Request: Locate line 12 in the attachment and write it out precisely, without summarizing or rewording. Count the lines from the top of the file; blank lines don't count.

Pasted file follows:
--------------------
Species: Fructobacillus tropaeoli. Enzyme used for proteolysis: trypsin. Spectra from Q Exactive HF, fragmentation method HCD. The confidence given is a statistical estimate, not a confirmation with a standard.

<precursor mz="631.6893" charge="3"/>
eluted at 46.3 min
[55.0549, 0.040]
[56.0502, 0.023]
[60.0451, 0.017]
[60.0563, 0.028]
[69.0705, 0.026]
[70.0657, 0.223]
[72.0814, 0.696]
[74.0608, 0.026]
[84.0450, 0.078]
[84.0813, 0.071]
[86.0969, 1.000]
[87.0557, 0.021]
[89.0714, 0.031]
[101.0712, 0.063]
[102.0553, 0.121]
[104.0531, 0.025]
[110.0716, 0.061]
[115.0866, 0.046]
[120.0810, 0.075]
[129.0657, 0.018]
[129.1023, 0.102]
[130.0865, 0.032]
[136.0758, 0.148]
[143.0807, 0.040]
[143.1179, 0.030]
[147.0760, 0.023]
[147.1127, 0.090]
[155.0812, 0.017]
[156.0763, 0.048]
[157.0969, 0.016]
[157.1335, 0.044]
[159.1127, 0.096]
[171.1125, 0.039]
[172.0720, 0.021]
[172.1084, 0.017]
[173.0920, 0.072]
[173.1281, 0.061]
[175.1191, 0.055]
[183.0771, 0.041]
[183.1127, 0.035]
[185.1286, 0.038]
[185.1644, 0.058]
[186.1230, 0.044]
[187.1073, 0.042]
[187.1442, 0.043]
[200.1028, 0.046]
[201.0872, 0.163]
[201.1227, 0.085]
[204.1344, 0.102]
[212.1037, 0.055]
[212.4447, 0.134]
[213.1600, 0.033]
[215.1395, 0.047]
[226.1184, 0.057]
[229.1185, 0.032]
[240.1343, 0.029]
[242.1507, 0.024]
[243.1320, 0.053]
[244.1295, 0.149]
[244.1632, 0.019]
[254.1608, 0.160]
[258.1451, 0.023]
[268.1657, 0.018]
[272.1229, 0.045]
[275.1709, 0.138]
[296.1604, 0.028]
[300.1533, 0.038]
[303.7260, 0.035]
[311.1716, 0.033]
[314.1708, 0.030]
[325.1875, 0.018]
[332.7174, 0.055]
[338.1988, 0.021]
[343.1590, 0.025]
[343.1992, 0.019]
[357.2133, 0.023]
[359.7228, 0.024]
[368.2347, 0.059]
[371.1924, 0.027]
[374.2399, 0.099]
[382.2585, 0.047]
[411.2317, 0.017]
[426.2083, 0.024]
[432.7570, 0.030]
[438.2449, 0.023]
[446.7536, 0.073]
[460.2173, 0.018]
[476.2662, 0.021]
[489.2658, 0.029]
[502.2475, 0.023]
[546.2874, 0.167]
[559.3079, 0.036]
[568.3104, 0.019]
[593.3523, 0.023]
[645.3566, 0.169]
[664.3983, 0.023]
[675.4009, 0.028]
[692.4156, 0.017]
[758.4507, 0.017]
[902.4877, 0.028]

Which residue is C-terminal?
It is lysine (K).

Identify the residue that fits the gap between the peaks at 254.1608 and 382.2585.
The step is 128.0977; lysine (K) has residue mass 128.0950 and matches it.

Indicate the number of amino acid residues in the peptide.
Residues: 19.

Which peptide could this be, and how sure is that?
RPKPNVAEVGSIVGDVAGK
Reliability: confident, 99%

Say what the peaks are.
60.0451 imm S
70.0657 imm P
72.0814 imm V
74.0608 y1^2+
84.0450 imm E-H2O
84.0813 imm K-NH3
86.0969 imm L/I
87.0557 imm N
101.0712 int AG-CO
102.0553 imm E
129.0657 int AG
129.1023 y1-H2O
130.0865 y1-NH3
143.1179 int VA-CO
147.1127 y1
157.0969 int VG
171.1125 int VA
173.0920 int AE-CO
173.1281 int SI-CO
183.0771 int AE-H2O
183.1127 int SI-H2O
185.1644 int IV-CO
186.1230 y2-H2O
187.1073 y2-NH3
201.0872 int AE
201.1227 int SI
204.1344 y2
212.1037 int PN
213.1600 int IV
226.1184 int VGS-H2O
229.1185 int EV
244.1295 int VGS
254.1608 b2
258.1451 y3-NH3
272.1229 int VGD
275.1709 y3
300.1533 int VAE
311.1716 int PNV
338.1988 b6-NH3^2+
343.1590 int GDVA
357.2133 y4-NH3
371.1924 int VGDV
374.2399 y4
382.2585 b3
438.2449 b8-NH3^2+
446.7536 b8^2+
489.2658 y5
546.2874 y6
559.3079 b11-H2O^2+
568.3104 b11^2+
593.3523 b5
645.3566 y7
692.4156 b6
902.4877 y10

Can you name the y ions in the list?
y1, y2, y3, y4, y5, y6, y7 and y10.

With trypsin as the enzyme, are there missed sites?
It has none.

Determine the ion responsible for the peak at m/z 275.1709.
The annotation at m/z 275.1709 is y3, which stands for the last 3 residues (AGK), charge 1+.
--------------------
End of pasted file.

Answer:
[84.0450, 0.078]